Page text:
Adding good or healthy fats to the diabetic diet helps to create a more satisfied feeling after eating, reduces the hunger desire associated with the hormones leptin and grehlin, and can promote weight loss. Good fats (known as monounsaturated or polyunsaturated) lower the risk of heart disease and stroke, prevent abnormal health rhythms, fight inflammation and prevent hardening and narrowing of the arteries.

Sources of good healthy fats include unsalted cashew nuts (my favorite), peanuts, walnuts, various oils (sesame, soybean) including natural peanut butter. Do not forget pumpkin and flaxseed! These polyunsaturated fat healthy sources support a nutritious and tasty diabetes diet.

Bad fats include “artificial trans fats” found in baked pastries, cookies, doughnut, cakes and pizza dough, snack foods margarine, fried foods and anything containing hydrogenated or partially hydrogenated vegetable oil. It is always important to read the stated contents on any food label.

Carbohydrates Are Valuable

Decisions about which foods that contain carbohydrates are critical as 45-60 % of our daily calorie intake must come from carbohydrates. Often thought to be a negative addition to the diabetic diet, carbohydrates MUST be a part of the diabetic diet. Carbohydrates, however, are best consumed throughout the day and not taken in one large meal.

Why are carbohydrates needed? They provide energy for regulation of glucose and spare the use of protein for energy. They also break down fatty acids and prevent ketosis (low availability of glucose). They improve body cell metabolism and can speed up our metabolism.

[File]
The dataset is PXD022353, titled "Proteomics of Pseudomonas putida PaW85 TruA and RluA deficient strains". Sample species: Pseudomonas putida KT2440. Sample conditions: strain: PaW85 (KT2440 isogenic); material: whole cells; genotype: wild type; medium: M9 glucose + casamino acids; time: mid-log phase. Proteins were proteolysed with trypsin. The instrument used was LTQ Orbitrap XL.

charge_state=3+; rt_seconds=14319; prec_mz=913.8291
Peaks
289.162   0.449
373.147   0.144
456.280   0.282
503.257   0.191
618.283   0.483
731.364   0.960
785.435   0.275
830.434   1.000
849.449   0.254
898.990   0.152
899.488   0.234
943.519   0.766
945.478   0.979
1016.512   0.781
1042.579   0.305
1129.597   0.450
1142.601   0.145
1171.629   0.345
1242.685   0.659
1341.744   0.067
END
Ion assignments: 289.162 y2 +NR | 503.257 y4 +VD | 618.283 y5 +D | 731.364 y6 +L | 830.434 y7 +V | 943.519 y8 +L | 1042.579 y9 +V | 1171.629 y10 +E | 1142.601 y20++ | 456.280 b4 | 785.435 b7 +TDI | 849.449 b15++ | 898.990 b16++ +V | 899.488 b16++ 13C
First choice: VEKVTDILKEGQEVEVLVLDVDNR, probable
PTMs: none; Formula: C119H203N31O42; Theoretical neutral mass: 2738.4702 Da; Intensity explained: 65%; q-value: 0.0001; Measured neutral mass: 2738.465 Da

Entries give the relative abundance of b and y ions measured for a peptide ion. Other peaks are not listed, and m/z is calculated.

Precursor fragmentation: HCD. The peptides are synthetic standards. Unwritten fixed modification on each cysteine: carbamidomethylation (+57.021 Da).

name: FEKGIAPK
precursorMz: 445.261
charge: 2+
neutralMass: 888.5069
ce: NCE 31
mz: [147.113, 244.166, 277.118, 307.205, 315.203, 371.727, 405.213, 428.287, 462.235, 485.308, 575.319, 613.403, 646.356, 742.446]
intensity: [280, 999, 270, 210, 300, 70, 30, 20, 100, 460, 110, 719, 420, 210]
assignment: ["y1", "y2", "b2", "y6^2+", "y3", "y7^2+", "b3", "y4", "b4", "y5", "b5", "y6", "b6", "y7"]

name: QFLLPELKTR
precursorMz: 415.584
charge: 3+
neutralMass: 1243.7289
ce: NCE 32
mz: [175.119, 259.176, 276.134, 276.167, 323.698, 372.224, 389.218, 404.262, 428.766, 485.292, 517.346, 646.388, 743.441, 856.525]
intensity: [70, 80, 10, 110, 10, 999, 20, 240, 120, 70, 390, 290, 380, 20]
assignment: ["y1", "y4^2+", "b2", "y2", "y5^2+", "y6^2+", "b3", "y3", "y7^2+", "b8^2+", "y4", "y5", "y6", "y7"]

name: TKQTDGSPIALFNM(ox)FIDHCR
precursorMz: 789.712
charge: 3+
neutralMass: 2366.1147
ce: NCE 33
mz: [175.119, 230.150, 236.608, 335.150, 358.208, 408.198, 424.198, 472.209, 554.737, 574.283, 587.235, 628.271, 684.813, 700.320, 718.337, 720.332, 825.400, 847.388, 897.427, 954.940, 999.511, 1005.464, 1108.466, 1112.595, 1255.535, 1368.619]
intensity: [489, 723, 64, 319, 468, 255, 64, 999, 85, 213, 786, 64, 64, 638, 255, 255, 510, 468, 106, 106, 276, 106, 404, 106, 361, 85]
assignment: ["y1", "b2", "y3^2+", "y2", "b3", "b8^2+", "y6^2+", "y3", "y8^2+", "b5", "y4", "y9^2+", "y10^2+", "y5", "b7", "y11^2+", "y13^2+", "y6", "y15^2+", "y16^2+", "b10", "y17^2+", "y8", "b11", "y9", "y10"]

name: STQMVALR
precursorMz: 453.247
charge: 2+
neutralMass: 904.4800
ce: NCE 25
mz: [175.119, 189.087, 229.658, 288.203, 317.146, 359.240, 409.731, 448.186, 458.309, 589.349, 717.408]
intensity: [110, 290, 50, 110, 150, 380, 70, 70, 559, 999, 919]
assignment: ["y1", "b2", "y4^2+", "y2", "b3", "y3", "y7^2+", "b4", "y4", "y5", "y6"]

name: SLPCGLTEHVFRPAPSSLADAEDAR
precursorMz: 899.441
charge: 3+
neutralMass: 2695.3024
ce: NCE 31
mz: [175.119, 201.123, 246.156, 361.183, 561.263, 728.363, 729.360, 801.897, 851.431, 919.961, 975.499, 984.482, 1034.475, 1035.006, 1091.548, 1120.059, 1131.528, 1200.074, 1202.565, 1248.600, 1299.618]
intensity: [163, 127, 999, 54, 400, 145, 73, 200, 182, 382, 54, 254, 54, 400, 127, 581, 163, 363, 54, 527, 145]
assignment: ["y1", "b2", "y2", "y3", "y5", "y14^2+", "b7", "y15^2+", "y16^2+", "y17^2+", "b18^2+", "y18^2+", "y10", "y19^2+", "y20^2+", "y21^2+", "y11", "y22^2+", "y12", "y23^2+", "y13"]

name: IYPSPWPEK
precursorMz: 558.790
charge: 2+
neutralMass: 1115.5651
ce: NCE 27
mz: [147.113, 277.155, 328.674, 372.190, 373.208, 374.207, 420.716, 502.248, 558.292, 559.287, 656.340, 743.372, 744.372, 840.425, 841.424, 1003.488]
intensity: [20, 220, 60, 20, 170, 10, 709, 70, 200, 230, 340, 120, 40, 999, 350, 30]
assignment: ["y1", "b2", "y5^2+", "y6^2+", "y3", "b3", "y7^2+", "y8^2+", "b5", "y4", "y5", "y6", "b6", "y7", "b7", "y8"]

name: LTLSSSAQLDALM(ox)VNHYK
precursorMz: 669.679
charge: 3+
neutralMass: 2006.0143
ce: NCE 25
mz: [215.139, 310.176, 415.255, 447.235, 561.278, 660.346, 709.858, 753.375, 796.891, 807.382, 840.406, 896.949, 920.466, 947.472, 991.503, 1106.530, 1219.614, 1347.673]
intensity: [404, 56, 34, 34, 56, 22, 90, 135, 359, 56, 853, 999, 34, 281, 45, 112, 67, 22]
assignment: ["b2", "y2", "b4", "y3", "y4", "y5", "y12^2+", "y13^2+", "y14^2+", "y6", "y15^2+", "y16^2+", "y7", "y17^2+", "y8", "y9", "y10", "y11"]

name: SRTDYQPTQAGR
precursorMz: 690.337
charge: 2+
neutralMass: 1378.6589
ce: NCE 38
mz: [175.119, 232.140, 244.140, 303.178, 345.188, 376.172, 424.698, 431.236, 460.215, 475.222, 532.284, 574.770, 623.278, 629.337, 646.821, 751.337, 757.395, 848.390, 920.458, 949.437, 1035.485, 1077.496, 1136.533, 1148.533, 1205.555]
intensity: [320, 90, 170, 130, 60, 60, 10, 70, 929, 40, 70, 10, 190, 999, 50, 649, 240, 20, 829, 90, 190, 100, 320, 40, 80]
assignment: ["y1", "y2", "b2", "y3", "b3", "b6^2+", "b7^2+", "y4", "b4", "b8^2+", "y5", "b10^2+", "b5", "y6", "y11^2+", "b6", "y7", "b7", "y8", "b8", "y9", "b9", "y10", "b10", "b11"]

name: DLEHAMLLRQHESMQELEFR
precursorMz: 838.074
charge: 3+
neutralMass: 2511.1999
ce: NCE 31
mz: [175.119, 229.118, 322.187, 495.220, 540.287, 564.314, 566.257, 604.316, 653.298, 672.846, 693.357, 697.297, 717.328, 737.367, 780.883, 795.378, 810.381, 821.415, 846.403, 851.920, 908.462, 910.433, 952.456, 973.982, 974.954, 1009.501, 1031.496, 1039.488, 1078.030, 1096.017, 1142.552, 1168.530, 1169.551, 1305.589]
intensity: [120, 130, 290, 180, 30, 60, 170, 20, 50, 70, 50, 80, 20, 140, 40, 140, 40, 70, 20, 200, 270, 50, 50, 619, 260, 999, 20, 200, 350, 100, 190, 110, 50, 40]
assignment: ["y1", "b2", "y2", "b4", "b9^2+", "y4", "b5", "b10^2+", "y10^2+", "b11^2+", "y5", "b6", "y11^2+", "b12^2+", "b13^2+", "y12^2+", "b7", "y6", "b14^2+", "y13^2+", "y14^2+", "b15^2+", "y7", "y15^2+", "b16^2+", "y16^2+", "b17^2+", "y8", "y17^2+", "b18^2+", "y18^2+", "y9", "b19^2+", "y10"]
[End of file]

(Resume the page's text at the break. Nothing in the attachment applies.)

What are good carbohydrates for a diabetic individual? They include fruits, vegetables, low fat milk products, nuts, grains, seeds and legumes (beans, peas and lentils).

Is sugar a carbohydrate? Yes, but consumption of sugar must be regulated. It can have a very negative impact on a daily human diet and of course the diabetic healthy diet. How does this occur?

Sugar is the most inflammatory ingredient that an individual can eat. It aggravates the gastro-intestinal tract and the balance of good and bad bacteria that exists in the human gastrointestinal normal tract (the microbiome). A more natural carbohydrate choice is the use of raw honey. It does not cause the inflammatory reaction of traditional sugar and offers a healthy enzymatic activity and can cause fermentation in the presence of many food ingredients. This carbohydrate should not account for more than 10 percent of daily calorie intake. Diabetic diets must account for possible sugar or sweetening ingredient additions to ensure any use of additional insulin additions do not cause an imbalance in the needed insulin to support adequate ingestion and utilization of consumed foots. Diabetics should avoid foods that list “added sugars” on any food or supplement label.

Formulating a Diabetic-Friendly Dietary Supplement

What ingredients or food sources can be utilized to create a diabetic-friendly dietary supplement that is a nutritious meal replacement? Amazingly, a composition which provides the necessary balance of protein, fat and carbohydrates for a diabetes diet was created over thirty years ago. Hubertus Trouille, a German holistic practitioner, designed a sustainable composition that included non-GMO soy, low fat yogurt powder, natural raw honey and important vitamins and minerals. This proprietary blended powder… for reconstitution with liquid… provides 180 calories per recommended serving with 27 grams of protein, 15 grams of carbohydrates, 1 gram of total good fat, important vitamins and minerals and twelve essential and potentially essential amino acids. The fermented composition is gluten-free and contains no artificial fillers, no artificial flavors, added sugars, preservatives or stimulants. The composition has a low glycemic index (27) and low glycemic load (4).

Importantly, over fifteen international published studies involving diabetes, weight loss, metabolism assessment, microbiome support, muscle mass and cognitive awareness exist for this proprietary composition. This diabetic-friendly product, available in Europe and North America, is called Almased.

Eating with diabetes should be and is about being label smart and enjoying healthy food.

Be Well!